"A healthier SDSD means more competition for Laurent which in my view is a great win for deaf children everywhere," he continued. "Also, Laurent would be able to educate both deaf and hearing in a bilingual environment, whereas SDSD by law is limited to deaf or kids with hearing loss."

Miller's own children currently attend SDSD. He and other parents have released a statement accusing three SDSD administrators, including Green, of "maintaining attitudes of hostility, indifference and superiority towards students, parents, the deaf community, school alumni and even the hard working teachers."

Green denies those and several more specific allegations. When asked if he thought the motivation for the rally was tied to Laurent, Green was circumspect.

"Right now, as a public figure, I can't really address it," Green said.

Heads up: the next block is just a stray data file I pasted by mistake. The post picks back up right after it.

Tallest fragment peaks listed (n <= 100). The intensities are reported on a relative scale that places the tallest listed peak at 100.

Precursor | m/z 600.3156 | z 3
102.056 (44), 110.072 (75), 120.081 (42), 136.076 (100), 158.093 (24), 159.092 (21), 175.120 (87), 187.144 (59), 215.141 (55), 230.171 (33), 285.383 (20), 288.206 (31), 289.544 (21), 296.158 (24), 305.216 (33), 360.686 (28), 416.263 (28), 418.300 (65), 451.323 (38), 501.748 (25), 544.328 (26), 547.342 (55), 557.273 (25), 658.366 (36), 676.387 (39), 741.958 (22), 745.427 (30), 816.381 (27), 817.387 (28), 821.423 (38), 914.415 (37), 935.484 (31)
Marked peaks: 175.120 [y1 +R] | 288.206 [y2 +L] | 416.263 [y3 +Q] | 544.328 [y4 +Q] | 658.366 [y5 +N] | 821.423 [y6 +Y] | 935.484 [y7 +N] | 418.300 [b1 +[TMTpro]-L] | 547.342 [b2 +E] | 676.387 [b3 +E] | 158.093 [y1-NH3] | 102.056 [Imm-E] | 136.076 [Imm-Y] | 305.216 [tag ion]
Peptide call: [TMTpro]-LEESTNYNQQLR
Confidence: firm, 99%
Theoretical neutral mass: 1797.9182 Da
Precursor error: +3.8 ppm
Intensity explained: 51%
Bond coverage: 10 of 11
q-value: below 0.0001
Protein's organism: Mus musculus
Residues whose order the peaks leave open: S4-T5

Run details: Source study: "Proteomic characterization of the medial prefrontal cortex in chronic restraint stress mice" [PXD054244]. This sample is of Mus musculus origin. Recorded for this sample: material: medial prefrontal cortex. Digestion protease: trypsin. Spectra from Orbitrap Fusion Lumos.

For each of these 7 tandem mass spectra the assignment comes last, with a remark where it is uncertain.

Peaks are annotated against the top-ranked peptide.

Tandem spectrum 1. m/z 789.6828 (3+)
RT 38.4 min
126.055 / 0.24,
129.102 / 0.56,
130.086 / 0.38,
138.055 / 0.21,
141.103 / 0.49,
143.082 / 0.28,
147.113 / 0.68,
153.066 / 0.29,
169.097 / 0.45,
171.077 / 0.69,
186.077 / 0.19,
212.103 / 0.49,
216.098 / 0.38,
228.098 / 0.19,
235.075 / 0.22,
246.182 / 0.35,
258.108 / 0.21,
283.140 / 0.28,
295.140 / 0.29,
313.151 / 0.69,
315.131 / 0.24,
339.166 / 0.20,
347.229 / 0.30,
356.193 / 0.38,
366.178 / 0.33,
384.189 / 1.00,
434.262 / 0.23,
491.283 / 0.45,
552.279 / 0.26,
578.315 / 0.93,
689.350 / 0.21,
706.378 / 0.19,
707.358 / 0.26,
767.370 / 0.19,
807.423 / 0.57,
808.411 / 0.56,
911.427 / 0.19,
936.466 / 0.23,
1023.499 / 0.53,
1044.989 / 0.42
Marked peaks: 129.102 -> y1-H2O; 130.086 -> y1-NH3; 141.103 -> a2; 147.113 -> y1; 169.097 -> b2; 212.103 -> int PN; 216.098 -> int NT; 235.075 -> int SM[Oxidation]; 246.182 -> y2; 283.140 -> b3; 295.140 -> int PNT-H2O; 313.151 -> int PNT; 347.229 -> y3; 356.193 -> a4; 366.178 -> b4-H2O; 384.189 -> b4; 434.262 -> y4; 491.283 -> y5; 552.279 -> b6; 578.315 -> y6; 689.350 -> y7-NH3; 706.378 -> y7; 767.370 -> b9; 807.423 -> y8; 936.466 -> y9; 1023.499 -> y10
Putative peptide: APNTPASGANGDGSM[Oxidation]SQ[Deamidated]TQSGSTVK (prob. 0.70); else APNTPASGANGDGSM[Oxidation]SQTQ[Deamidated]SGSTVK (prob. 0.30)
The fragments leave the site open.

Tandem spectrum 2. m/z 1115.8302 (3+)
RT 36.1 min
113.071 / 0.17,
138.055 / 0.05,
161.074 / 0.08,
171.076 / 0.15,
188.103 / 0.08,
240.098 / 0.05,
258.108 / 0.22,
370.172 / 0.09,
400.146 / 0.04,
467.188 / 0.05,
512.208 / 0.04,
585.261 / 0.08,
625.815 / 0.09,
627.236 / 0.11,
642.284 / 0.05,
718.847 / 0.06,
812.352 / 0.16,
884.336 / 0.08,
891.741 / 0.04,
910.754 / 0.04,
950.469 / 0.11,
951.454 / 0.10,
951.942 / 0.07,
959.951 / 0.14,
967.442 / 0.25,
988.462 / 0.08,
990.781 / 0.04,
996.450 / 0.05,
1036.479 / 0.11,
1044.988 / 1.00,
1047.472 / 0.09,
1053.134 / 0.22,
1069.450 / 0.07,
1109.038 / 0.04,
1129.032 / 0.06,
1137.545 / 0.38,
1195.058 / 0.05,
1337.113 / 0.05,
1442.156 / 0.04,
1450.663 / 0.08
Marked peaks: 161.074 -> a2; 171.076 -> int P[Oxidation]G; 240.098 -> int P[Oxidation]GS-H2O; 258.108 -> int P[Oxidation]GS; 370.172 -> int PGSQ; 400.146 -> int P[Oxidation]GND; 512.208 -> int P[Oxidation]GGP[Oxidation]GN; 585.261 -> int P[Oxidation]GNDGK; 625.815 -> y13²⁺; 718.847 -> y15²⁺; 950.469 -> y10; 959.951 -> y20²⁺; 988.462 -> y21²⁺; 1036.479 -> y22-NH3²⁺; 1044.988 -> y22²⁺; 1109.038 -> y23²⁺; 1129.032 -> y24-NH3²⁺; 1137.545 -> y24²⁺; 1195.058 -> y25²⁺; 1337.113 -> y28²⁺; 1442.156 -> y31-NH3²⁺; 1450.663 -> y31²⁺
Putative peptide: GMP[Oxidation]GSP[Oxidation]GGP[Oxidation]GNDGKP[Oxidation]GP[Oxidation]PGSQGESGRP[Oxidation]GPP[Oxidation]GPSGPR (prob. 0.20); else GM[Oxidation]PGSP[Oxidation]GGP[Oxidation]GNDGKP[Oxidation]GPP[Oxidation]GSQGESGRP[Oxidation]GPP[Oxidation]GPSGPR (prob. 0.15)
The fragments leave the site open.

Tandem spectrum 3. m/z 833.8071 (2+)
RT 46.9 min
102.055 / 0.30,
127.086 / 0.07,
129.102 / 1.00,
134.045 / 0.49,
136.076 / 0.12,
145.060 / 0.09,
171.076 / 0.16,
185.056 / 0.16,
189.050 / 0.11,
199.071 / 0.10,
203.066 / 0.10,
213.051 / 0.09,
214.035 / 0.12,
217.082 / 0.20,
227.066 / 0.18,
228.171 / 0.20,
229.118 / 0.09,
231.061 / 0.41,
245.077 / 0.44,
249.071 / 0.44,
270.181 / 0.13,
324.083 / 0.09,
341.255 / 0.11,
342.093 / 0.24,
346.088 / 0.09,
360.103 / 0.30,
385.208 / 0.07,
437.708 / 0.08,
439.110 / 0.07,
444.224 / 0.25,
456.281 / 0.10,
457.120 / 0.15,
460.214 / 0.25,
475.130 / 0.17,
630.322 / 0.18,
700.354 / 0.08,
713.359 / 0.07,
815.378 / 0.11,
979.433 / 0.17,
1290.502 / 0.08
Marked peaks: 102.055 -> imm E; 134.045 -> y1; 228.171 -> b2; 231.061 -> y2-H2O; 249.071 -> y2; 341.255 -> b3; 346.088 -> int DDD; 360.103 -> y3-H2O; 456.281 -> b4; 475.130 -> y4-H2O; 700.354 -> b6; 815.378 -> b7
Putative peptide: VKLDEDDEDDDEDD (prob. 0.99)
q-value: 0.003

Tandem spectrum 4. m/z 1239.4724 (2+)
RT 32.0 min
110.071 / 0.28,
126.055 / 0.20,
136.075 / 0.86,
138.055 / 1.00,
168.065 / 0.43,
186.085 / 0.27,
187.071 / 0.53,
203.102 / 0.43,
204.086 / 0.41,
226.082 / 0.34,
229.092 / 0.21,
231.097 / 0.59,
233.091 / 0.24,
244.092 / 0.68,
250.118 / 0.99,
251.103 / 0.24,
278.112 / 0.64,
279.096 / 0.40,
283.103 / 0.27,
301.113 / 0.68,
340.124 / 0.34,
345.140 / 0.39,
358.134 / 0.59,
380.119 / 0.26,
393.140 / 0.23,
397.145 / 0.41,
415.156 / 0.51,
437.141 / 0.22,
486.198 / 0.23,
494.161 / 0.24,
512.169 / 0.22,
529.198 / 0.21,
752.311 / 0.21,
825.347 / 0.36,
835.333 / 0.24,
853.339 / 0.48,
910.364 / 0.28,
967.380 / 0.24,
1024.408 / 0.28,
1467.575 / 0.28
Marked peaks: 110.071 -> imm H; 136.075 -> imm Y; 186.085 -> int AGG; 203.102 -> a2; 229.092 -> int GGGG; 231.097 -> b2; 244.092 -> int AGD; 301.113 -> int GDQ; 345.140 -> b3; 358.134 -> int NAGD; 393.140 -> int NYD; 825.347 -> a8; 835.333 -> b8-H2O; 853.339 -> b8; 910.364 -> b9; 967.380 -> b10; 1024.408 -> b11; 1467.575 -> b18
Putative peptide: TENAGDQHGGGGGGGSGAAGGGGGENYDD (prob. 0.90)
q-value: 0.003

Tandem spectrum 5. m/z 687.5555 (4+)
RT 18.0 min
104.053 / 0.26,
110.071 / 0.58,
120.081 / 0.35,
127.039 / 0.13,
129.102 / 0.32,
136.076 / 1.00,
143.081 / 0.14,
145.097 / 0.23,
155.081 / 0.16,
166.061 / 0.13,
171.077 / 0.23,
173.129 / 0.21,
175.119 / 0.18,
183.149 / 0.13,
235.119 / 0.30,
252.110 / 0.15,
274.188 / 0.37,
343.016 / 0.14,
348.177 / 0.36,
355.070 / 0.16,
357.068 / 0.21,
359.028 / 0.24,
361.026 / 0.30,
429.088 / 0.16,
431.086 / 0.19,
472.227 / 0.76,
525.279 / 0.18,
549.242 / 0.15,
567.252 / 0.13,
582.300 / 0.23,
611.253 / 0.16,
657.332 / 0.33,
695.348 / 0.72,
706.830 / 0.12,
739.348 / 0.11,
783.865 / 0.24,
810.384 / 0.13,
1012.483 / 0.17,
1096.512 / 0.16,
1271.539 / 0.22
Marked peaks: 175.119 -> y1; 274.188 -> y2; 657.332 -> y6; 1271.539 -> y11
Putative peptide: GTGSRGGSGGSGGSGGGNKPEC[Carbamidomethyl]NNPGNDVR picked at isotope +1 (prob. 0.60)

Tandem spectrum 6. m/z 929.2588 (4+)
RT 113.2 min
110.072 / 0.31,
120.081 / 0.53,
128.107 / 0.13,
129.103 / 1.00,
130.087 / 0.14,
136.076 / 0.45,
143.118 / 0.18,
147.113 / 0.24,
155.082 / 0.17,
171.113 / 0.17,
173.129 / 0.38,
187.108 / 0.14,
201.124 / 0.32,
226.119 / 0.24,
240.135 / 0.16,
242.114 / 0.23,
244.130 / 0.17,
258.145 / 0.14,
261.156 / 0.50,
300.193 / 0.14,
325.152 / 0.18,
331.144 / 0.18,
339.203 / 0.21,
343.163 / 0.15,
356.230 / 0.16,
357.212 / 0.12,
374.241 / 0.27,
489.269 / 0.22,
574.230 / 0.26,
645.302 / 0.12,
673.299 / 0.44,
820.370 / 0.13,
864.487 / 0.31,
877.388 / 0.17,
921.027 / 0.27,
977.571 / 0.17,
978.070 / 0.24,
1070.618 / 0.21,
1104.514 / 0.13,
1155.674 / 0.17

The School for the Deaf - which has 65 students on campus and provides off-campus services to another 172 - is state-funded and overseen by the state Board of Regents. The regents met Thursday in Brookings, with Miller and others from the rally in attendance.

Miller said he spoke with some of the regents before the meeting, but Executive Director Tad Perry did not comment on SDSD during his formal report.

Perry could not be immediately reached for comment Thursday. But at least one state government official, Sen. Clarence Kooistra, R-Garretson, said he is well aware of the problems at SDSD.

Because of his seat on the Senate Education Committee, Kooistra has heard complaints about the school before. He said he has urged regents and other lawmakers to address the problems and make tough decisions about the future of the school, which was founded in 1880.

Kooistra said the deaf and hard-of-hearing community in Sioux Falls is divided over the issue of "cochlear implants" - relatively new devices that provide hearing sensation for people with severe to profound hearing loss. The implants are for people who do not benefit from hearing aids.